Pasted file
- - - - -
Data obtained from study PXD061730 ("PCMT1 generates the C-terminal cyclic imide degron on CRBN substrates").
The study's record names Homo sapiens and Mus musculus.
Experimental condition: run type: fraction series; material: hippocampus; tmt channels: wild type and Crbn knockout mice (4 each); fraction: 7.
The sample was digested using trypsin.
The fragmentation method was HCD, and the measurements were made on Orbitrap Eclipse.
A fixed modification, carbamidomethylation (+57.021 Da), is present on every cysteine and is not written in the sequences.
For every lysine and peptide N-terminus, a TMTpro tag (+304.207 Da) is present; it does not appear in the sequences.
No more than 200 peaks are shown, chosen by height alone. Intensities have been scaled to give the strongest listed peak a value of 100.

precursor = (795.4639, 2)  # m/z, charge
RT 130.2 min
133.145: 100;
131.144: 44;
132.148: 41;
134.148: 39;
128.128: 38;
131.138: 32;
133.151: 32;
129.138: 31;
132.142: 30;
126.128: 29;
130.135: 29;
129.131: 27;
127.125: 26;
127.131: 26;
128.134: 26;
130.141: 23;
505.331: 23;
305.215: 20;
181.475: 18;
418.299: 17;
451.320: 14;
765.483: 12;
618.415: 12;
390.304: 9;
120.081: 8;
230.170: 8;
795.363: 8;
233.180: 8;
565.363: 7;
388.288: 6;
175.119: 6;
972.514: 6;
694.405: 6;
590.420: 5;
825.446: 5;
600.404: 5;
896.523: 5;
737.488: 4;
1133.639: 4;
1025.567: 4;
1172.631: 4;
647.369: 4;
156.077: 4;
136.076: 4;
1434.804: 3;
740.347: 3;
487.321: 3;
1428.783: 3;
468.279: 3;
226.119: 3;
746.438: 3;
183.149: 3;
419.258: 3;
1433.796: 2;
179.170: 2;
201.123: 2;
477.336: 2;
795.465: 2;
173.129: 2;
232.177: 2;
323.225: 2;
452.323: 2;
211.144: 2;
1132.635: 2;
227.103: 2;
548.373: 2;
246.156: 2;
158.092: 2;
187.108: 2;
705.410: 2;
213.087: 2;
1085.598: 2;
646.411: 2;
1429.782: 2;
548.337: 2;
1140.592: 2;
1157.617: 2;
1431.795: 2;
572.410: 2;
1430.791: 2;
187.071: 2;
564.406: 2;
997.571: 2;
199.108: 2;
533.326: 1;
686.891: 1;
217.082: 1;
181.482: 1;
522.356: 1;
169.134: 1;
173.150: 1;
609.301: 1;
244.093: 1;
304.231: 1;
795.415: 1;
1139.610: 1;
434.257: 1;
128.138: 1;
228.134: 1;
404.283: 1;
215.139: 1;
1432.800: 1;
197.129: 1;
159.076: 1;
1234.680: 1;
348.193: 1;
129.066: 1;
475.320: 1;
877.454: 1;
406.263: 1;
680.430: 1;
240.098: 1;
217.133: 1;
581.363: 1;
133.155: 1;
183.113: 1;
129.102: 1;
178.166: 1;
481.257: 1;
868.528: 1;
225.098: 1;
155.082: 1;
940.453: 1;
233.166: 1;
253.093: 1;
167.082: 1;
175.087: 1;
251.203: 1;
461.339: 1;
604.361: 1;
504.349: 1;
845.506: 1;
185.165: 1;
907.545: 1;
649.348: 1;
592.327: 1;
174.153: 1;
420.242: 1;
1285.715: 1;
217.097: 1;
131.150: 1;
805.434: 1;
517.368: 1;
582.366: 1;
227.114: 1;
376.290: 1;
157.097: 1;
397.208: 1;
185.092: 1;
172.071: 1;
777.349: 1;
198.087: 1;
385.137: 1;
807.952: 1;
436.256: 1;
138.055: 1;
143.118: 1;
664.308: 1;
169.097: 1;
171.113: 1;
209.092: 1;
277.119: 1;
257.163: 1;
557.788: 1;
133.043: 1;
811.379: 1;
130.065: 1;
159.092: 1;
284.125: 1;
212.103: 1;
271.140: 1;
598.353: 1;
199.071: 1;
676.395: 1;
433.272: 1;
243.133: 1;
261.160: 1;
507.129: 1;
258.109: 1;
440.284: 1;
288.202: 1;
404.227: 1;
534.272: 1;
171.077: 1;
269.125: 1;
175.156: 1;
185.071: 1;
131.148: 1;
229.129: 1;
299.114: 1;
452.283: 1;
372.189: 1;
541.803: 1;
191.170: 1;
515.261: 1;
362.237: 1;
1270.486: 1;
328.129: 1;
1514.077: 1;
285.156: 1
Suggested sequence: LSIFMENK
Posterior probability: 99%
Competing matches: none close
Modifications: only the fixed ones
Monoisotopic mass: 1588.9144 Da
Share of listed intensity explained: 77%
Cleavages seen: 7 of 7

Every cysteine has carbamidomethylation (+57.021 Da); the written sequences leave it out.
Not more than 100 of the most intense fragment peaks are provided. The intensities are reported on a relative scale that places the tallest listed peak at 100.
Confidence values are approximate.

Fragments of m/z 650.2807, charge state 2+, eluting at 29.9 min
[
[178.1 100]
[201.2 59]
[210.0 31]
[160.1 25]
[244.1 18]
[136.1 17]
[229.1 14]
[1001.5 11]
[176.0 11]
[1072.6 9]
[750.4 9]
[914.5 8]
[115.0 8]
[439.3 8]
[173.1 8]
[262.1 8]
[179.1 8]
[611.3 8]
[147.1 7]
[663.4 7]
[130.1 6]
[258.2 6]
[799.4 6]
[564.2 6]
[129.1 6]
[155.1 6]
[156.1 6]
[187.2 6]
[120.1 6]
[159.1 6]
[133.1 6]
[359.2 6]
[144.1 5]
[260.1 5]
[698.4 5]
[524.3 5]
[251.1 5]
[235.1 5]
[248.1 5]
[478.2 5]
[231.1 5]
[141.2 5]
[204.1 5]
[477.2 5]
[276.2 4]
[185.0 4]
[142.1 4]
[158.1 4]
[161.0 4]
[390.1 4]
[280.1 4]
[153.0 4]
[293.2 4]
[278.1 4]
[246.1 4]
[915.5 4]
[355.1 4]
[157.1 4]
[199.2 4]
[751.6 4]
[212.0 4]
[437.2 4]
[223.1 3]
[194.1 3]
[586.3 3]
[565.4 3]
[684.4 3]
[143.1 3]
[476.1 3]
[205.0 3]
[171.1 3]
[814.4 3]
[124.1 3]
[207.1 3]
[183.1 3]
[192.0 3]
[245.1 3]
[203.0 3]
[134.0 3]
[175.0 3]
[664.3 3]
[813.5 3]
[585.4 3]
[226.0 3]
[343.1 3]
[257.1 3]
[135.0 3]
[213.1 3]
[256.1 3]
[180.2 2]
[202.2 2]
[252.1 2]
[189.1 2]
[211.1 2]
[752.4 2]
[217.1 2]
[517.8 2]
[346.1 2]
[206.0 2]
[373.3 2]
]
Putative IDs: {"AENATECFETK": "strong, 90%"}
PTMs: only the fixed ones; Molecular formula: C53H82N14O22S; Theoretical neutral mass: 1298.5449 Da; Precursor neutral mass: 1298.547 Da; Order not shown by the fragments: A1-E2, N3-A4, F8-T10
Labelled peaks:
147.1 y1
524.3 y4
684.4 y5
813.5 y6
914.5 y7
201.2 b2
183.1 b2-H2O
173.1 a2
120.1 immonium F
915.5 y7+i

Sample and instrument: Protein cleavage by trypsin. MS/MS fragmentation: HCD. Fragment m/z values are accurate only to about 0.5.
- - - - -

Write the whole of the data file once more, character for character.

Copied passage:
Data obtained from study PXD061730 ("PCMT1 generates the C-terminal cyclic imide degron on CRBN substrates").
The study's record names Homo sapiens and Mus musculus.
Experimental condition: run type: fraction series; material: hippocampus; tmt channels: wild type and Crbn knockout mice (4 each); fraction: 7.
The sample was digested using trypsin.
The fragmentation method was HCD, and the measurements were made on Orbitrap Eclipse.
A fixed modification, carbamidomethylation (+57.021 Da), is present on every cysteine and is not written in the sequences.
For every lysine and peptide N-terminus, a TMTpro tag (+304.207 Da) is present; it does not appear in the sequences.
No more than 200 peaks are shown, chosen by height alone. Intensities have been scaled to give the strongest listed peak a value of 100.

precursor = (795.4639, 2)  # m/z, charge
RT 130.2 min
133.145: 100;
131.144: 44;
132.148: 41;
134.148: 39;
128.128: 38;
131.138: 32;
133.151: 32;
129.138: 31;
132.142: 30;
126.128: 29;
130.135: 29;
129.131: 27;
127.125: 26;
127.131: 26;
128.134: 26;
130.141: 23;
505.331: 23;
305.215: 20;
181.475: 18;
418.299: 17;
451.320: 14;
765.483: 12;
618.415: 12;
390.304: 9;
120.081: 8;
230.170: 8;
795.363: 8;
233.180: 8;
565.363: 7;
388.288: 6;
175.119: 6;
972.514: 6;
694.405: 6;
590.420: 5;
825.446: 5;
600.404: 5;
896.523: 5;
737.488: 4;
1133.639: 4;
1025.567: 4;
1172.631: 4;
647.369: 4;
156.077: 4;
136.076: 4;
1434.804: 3;
740.347: 3;
487.321: 3;
1428.783: 3;
468.279: 3;
226.119: 3;
746.438: 3;
183.149: 3;
419.258: 3;
1433.796: 2;
179.170: 2;
201.123: 2;
477.336: 2;
795.465: 2;
173.129: 2;
232.177: 2;
323.225: 2;
452.323: 2;
211.144: 2;
1132.635: 2;
227.103: 2;
548.373: 2;
246.156: 2;
158.092: 2;
187.108: 2;
705.410: 2;
213.087: 2;
1085.598: 2;
646.411: 2;
1429.782: 2;
548.337: 2;
1140.592: 2;
1157.617: 2;
1431.795: 2;
572.410: 2;
1430.791: 2;
187.071: 2;
564.406: 2;
997.571: 2;
199.108: 2;
533.326: 1;
686.891: 1;
217.082: 1;
181.482: 1;
522.356: 1;
169.134: 1;
173.150: 1;
609.301: 1;
244.093: 1;
304.231: 1;
795.415: 1;
1139.610: 1;
434.257: 1;
128.138: 1;
228.134: 1;
404.283: 1;
215.139: 1;
1432.800: 1;
197.129: 1;
159.076: 1;
1234.680: 1;
348.193: 1;
129.066: 1;
475.320: 1;
877.454: 1;
406.263: 1;
680.430: 1;
240.098: 1;
217.133: 1;
581.363: 1;
133.155: 1;
183.113: 1;
129.102: 1;
178.166: 1;
481.257: 1;
868.528: 1;
225.098: 1;
155.082: 1;
940.453: 1;
233.166: 1;
253.093: 1;
167.082: 1;
175.087: 1;
251.203: 1;
461.339: 1;
604.361: 1;
504.349: 1;
845.506: 1;
185.165: 1;
907.545: 1;
649.348: 1;
592.327: 1;
174.153: 1;
420.242: 1;
1285.715: 1;
217.097: 1;
131.150: 1;
805.434: 1;
517.368: 1;
582.366: 1;
227.114: 1;
376.290: 1;
157.097: 1;
397.208: 1;
185.092: 1;
172.071: 1;
777.349: 1;
198.087: 1;
385.137: 1;
807.952: 1;
436.256: 1;
138.055: 1;
143.118: 1;
664.308: 1;
169.097: 1;
171.113: 1;
209.092: 1;
277.119: 1;
257.163: 1;
557.788: 1;
133.043: 1;
811.379: 1;
130.065: 1;
159.092: 1;
284.125: 1;
212.103: 1;
271.140: 1;
598.353: 1;
199.071: 1;
676.395: 1;
433.272: 1;
243.133: 1;
261.160: 1;
507.129: 1;
258.109: 1;
440.284: 1;
288.202: 1;
404.227: 1;
534.272: 1;
171.077: 1;
269.125: 1;
175.156: 1;
185.071: 1;
131.148: 1;
229.129: 1;
299.114: 1;
452.283: 1;
372.189: 1;
541.803: 1;
191.170: 1;
515.261: 1;
362.237: 1;
1270.486: 1;
328.129: 1;
1514.077: 1;
285.156: 1
Suggested sequence: LSIFMENK
Posterior probability: 99%
Competing matches: none close
Modifications: only the fixed ones
Monoisotopic mass: 1588.9144 Da
Share of listed intensity explained: 77%
Cleavages seen: 7 of 7

Every cysteine has carbamidomethylation (+57.021 Da); the written sequences leave it out.
Not more than 100 of the most intense fragment peaks are provided. The intensities are reported on a relative scale that places the tallest listed peak at 100.
Confidence values are approximate.

Fragments of m/z 650.2807, charge state 2+, eluting at 29.9 min
[
[178.1 100]
[201.2 59]
[210.0 31]
[160.1 25]
[244.1 18]
[136.1 17]
[229.1 14]
[1001.5 11]
[176.0 11]
[1072.6 9]
[750.4 9]
[914.5 8]
[115.0 8]
[439.3 8]
[173.1 8]
[262.1 8]
[179.1 8]
[611.3 8]
[147.1 7]
[663.4 7]
[130.1 6]
[258.2 6]
[799.4 6]
[564.2 6]
[129.1 6]
[155.1 6]
[156.1 6]
[187.2 6]
[120.1 6]
[159.1 6]
[133.1 6]
[359.2 6]
[144.1 5]
[260.1 5]
[698.4 5]
[524.3 5]
[251.1 5]
[235.1 5]
[248.1 5]
[478.2 5]
[231.1 5]
[141.2 5]
[204.1 5]
[477.2 5]
[276.2 4]
[185.0 4]
[142.1 4]
[158.1 4]
[161.0 4]
[390.1 4]
[280.1 4]
[153.0 4]
[293.2 4]
[278.1 4]
[246.1 4]
[915.5 4]
[355.1 4]
[157.1 4]
[199.2 4]
[751.6 4]
[212.0 4]
[437.2 4]
[223.1 3]
[194.1 3]
[586.3 3]
[565.4 3]
[684.4 3]
[143.1 3]
[476.1 3]
[205.0 3]
[171.1 3]
[814.4 3]
[124.1 3]
[207.1 3]
[183.1 3]
[192.0 3]
[245.1 3]
[203.0 3]
[134.0 3]
[175.0 3]
[664.3 3]
[813.5 3]
[585.4 3]
[226.0 3]
[343.1 3]
[257.1 3]
[135.0 3]
[213.1 3]
[256.1 3]
[180.2 2]
[202.2 2]
[252.1 2]
[189.1 2]
[211.1 2]
[752.4 2]
[217.1 2]
[517.8 2]
[346.1 2]
[206.0 2]
[373.3 2]
]
Putative IDs: {"AENATECFETK": "strong, 90%"}
PTMs: only the fixed ones; Molecular formula: C53H82N14O22S; Theoretical neutral mass: 1298.5449 Da; Precursor neutral mass: 1298.547 Da; Order not shown by the fragments: A1-E2, N3-A4, F8-T10
Labelled peaks:
147.1 y1
524.3 y4
684.4 y5
813.5 y6
914.5 y7
201.2 b2
183.1 b2-H2O
173.1 a2
120.1 immonium F
915.5 y7+i

Sample and instrument: Protein cleavage by trypsin. MS/MS fragmentation: HCD. Fragment m/z values are accurate only to about 0.5.